Winter is in retreat. The snow is gone from the lower elevations and receding slowly, but surely, from the colder areas at higher elevations and on north-facing slopes. I enjoy following the natural events associated with this transitional time and the advance of spring. Animal behavior is especially fascinating.
The Groundhog (Woodchuck), having lived off fat reserves while hibernating in its burrow for six months at a near-death metabolic rate, is ready for a change of scenery and a good meal. However, some are in for a surprise when they emerge, finding snow-covered fields rather than fresh greens.
Waterfowl, particularly Mallards, dabble in cut corn fields flooded with water from melting snow, finding something to eat between the rows of stubble.
For months, whitetails have subsisted largely on woody browse such as the twigs of apple, ash, and Red-osier Dogwood. If available, the evergreen foliage of hemlock and Northern White-cedar was also consumed . Having exhausted most of this food supply, in many instances over-browsing it and damaging the plants, they’re searching snow-free fields for a dietary shift that includes emerging weeds and grasses. Hungry deer are feeding throughout the day, just about anywhere that nutritious, herbaceous food is available. Overall, the deer in this locale appear to be in fairly good condition, although some of the young deer, last year’s fawns, look gaunt.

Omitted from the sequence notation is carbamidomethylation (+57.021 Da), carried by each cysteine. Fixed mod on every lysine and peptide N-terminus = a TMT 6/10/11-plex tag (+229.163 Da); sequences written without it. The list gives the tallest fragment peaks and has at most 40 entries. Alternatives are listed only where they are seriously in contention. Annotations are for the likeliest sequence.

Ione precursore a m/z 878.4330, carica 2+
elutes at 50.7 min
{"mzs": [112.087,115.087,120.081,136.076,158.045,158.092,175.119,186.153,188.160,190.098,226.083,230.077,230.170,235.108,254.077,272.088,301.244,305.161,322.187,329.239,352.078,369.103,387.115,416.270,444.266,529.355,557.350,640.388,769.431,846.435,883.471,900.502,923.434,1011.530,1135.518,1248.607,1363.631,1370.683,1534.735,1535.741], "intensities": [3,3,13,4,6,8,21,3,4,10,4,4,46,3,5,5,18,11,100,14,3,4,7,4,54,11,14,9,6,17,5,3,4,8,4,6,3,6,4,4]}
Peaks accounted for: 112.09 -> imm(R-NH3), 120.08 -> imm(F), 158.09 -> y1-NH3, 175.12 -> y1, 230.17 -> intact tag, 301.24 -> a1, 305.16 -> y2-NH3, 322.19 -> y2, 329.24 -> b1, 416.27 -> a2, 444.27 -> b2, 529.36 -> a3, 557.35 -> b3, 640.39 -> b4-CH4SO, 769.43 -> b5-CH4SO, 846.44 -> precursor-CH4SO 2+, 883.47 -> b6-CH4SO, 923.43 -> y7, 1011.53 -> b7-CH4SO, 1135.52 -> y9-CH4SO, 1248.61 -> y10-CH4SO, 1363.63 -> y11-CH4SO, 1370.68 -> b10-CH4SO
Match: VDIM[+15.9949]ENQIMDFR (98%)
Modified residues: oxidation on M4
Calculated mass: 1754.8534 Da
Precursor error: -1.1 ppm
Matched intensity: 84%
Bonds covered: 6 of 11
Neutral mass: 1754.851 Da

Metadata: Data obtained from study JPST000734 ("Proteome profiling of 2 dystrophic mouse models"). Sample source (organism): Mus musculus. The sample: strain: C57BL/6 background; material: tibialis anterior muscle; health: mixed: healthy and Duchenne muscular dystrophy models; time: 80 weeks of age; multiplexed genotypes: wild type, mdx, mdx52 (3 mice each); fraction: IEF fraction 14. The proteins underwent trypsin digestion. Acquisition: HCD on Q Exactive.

Perhaps the most notable harbinger of spring and the changing seasons is the Red-winged Blackbird. They arrive in early to mid-March, usually in noisy winter flocks that are easily seen and heard. One such flock, about 30 birds, arrived here in mid-March. Throughout the day they repeatedly swooped into the feeders, fed briefly, then burst into flight and settled in the large, mature oak and maple trees nearby.
When feeding socially, males on the ground show just the white or yellow edge of their shoulder patches. However, the red shoulder patches typically displayed by males in the breeding season are visible in flight.
The females are entirely different (sexual dimorphism) – mostly brown with pronounced streaking and a light cream or pale orange throat.
When the snow and stormy weather subsided, the backyard flock dwindled in size. The birds moved on to traditional feeding grounds and to establish breeding territories (they may continue to feed in flocks during the breeding season). I’ll continue to see a few birds at the feeders, but the more common sighting at this time is that of a territorial male, perched on a cattail stalk or other low vegetation in marshes, fields, roadside ditches and other suitable habitat, doing everything possible to attract females (as many as possible) and defend its breeding territory..
When defending territories, the males are conspicuous in color and voice. Their bright red shoulder patches are in full display during the breeding season, serving to establish dominance and attract mates.
All photos by NB Hunter